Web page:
As for Senator Alexander, his latest statement points out the need for everyone in Washington to try and craft an overall debt limit and debt reduction plan that can pass BOTH houses of Congress, otherwise nothing much will be accomplished. But the political ability for all sides to maneuver and especially to compromise may be vanishing as the final hours to the debt limit deadline approach.
There is of course great anger rising in the nation over all this. Nashville Democratic Congressman Jim Cooper has submitted legislation "to stop paying all congressman and senators if America defaults." I certainly agree with his sentiment. But given the fact that Congress sets its own pay, I have a lot of doubt they would ever cut off their own compensation, even if it was so richly deserved (and it would be if this nation goes into a position of default). So the Cooper legislation shouldn't raise any false expectations in my view.
It is a little crude, but the current situation we face is perhaps in some ways summed up by the comments of Tennessee's other Democratic Congressman Steve Cohen. On the floor of the House the other day, Cohen said: "In my life, I have had kidney stones, and they are easier to pass than this (the debt ceiling/budget crisis legislation)."
I have no predictions left to offer. Your guess is as good as mine, as to what the President and Congress will work out, if anything. I hope and the pray they will do the right thing in time. I also fear our future and the future of our children and grandchildren hang in the balance. I do know its' well past time for decisions to made based on what is best for the country and not how best to position each political party for the 2012 election cycle.
I am hopeful that will happen. But frankly, I am not very optimistic. Let's see where we are next week, and let's hope in the meantime world markets, our debtors and others continue to have more faith in the United States and its leaders to resolve our nation's fiscal problems than what we have been seeing in Washington the last few weeks. Pray.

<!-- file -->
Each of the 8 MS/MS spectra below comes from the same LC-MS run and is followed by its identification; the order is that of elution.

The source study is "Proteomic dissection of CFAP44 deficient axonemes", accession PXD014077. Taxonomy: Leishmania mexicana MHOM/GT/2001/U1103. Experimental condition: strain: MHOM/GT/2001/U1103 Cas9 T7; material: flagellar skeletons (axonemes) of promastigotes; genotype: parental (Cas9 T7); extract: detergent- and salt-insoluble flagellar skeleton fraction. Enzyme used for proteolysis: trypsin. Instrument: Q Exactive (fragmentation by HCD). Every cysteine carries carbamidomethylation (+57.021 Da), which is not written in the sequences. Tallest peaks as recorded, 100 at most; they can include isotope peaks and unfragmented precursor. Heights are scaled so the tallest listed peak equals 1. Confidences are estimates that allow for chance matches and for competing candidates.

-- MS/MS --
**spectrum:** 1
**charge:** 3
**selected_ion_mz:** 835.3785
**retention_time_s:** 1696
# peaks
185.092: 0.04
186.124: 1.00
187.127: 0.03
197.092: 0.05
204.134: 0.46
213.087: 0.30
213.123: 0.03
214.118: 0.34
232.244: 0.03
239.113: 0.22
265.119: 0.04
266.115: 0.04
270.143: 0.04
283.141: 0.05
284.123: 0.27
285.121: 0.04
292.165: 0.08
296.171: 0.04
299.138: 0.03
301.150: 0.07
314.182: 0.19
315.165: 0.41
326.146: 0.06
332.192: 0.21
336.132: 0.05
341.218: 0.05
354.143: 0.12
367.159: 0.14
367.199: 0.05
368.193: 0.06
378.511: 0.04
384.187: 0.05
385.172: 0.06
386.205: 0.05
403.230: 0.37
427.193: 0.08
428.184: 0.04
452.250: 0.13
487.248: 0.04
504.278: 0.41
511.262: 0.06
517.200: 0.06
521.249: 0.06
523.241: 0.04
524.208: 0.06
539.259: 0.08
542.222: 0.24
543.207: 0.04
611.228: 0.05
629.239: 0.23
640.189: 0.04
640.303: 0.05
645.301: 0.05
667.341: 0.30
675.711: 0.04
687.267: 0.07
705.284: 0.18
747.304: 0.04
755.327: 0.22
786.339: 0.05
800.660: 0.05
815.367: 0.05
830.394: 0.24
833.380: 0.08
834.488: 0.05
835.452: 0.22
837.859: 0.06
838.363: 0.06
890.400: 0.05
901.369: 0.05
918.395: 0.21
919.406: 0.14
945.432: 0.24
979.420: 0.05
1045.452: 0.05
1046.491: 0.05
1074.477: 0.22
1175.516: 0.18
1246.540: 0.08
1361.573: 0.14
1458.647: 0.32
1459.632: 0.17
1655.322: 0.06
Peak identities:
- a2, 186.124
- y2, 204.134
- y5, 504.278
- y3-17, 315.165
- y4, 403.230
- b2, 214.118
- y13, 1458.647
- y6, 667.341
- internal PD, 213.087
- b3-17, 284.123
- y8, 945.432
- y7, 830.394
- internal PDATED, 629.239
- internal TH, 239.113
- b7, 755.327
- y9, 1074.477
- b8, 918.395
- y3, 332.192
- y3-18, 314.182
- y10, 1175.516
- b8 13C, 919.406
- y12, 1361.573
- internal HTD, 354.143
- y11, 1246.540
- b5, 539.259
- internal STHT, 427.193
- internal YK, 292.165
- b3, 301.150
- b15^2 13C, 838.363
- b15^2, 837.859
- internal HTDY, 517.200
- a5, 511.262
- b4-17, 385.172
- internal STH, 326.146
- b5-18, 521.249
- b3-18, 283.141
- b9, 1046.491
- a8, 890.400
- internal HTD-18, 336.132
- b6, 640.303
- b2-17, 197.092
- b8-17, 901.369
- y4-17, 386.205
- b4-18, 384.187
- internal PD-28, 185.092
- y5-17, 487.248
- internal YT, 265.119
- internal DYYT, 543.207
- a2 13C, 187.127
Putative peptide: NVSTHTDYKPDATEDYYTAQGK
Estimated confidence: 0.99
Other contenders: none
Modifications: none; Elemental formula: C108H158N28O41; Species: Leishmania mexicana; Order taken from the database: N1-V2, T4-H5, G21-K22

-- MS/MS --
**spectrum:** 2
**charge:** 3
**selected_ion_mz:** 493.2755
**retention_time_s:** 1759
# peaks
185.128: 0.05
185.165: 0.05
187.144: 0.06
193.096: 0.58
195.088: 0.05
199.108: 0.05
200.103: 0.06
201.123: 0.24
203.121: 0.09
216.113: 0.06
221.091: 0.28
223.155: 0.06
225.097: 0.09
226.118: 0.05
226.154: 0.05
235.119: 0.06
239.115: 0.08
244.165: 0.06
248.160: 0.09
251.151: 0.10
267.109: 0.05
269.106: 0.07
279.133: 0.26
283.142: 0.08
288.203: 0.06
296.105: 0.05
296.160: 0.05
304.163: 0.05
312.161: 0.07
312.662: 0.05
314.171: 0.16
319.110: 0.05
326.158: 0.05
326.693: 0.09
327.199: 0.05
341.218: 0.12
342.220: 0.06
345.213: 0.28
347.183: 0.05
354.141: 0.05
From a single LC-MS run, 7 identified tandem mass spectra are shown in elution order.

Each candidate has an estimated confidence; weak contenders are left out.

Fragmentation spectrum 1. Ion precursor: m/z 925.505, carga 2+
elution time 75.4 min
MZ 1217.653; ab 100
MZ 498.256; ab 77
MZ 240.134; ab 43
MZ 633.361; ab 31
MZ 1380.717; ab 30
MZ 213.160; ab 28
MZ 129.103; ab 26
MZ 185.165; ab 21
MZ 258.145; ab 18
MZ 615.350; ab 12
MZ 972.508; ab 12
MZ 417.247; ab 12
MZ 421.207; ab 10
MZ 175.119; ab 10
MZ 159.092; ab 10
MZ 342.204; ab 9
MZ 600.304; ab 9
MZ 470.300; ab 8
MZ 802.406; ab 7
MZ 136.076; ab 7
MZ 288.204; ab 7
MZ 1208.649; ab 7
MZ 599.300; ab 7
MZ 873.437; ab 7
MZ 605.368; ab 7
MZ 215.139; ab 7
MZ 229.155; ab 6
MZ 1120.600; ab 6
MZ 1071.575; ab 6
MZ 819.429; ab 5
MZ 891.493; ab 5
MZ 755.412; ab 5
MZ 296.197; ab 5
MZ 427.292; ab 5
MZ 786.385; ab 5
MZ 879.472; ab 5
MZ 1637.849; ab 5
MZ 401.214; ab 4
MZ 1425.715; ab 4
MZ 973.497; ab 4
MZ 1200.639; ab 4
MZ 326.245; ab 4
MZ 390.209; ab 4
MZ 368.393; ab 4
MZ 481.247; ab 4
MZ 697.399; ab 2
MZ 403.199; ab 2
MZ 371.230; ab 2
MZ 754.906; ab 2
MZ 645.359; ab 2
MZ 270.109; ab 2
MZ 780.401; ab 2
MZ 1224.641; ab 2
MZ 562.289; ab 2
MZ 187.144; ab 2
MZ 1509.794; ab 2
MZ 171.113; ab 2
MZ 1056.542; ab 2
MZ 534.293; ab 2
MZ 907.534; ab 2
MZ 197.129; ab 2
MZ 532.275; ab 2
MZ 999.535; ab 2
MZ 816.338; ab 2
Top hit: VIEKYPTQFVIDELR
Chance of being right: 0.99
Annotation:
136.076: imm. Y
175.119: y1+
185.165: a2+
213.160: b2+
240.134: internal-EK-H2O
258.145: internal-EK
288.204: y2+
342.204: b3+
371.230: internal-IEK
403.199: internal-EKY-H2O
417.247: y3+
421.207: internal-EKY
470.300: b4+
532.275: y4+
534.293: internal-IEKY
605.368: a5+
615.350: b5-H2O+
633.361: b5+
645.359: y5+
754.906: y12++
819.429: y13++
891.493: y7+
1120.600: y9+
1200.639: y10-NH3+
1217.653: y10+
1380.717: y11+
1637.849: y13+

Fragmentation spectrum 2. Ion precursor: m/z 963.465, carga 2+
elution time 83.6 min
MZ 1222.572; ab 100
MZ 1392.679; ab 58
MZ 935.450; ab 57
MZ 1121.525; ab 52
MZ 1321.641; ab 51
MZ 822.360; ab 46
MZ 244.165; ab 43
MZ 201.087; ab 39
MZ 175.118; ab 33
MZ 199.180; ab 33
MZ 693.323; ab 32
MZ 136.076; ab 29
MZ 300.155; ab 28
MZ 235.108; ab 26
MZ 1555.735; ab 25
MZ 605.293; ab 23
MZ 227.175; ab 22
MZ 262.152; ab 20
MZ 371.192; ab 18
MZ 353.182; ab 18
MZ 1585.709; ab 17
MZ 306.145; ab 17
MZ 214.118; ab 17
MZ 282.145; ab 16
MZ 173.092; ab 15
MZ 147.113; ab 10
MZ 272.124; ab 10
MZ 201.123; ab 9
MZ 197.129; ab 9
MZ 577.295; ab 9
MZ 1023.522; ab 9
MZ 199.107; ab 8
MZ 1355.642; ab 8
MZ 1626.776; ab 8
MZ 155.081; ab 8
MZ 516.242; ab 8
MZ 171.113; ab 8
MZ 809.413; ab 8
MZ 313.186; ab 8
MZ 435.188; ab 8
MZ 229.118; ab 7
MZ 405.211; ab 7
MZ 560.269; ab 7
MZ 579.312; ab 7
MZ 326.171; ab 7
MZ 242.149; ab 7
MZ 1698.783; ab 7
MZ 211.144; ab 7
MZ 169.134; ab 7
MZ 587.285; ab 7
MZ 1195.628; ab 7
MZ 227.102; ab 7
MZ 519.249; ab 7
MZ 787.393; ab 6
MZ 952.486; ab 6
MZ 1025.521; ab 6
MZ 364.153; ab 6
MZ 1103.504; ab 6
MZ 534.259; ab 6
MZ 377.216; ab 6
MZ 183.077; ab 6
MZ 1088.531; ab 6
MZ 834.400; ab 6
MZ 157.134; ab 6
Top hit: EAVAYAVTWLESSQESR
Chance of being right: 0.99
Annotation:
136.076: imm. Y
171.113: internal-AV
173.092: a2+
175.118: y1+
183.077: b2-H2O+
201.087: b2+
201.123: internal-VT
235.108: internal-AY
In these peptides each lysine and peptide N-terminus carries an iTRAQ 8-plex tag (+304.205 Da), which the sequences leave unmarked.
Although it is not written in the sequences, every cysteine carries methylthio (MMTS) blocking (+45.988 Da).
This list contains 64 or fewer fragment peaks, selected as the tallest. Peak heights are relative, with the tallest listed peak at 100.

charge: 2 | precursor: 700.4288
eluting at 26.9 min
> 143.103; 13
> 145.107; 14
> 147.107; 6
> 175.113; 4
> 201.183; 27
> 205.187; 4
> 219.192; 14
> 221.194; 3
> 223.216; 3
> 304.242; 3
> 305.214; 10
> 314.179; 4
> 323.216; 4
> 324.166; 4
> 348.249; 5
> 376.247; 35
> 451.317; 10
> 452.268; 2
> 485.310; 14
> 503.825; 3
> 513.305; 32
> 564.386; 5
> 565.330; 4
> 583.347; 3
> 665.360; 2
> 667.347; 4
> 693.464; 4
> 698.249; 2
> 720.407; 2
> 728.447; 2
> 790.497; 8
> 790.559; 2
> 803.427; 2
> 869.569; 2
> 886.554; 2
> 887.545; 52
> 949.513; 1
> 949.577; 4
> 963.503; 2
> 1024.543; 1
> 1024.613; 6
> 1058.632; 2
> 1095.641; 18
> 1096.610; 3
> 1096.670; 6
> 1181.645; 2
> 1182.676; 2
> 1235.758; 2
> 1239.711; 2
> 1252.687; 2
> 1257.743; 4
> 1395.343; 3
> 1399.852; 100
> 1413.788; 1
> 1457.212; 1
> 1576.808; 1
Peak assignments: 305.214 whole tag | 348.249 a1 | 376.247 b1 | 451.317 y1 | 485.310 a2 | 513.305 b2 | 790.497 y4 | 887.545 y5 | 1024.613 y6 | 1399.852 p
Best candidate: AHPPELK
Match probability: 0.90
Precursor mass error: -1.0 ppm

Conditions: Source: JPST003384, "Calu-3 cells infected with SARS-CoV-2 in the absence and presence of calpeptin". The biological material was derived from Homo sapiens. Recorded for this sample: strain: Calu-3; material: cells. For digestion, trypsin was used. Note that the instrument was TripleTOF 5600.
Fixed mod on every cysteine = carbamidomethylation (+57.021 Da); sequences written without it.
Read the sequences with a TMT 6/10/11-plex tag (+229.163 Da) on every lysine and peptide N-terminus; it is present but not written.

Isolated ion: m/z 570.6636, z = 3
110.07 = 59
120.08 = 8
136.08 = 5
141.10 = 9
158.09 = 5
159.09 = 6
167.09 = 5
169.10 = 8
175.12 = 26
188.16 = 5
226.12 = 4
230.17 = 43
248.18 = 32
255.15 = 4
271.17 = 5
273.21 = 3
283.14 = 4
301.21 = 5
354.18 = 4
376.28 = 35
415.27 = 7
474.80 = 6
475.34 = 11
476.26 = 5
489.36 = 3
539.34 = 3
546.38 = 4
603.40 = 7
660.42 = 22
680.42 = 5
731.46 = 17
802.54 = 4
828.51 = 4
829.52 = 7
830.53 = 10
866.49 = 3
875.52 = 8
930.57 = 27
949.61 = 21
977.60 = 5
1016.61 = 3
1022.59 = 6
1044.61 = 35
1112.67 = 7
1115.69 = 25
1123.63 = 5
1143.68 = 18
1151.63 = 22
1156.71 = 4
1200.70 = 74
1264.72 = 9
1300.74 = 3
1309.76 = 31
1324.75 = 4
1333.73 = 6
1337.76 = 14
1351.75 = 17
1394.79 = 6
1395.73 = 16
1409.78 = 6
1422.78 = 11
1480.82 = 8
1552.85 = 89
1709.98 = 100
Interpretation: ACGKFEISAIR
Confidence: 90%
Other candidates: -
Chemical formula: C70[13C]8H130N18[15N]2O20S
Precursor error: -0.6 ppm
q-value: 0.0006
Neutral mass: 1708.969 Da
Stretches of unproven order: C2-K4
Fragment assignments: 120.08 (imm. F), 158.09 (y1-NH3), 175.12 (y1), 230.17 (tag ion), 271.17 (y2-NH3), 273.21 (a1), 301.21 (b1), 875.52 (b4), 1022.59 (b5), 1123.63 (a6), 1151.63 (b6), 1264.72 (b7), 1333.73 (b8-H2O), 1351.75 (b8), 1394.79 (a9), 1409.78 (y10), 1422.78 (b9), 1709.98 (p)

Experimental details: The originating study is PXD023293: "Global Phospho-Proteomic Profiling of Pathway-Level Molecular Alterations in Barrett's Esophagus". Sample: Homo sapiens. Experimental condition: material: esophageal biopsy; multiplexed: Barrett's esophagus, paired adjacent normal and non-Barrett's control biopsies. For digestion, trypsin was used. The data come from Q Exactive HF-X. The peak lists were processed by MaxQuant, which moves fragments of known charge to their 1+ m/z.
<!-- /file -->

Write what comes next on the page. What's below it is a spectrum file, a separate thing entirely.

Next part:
NO MORE TO NO CHILD IN TENNESSEE
Another issue Congress has refused to deal with effectively in recent years, is updating (or even scrapping) the federal NO CHILD LEFT BEHIND ACT.
According to THE KNOXVILLE NEWS SENTINEL, Governor Bill Haslam told reporters today (July 29) that Tennessee is asking for a waiver to law's standards, primarily because there is no way it can meet the requirement of 100% proficient by all students by 2014.
Tennessee is not alone. Several other states seem ready to ask for waivers from Washington and the Obama administration says it is open to received them.
The Governor we need to get away from the punitive mandates of the No Child legislation, adding this about the Bush-era law. "While it has been very valuable, we believe it may have outlined its usefulness in its present form."
OK, but like so many things in Washington, what comes next?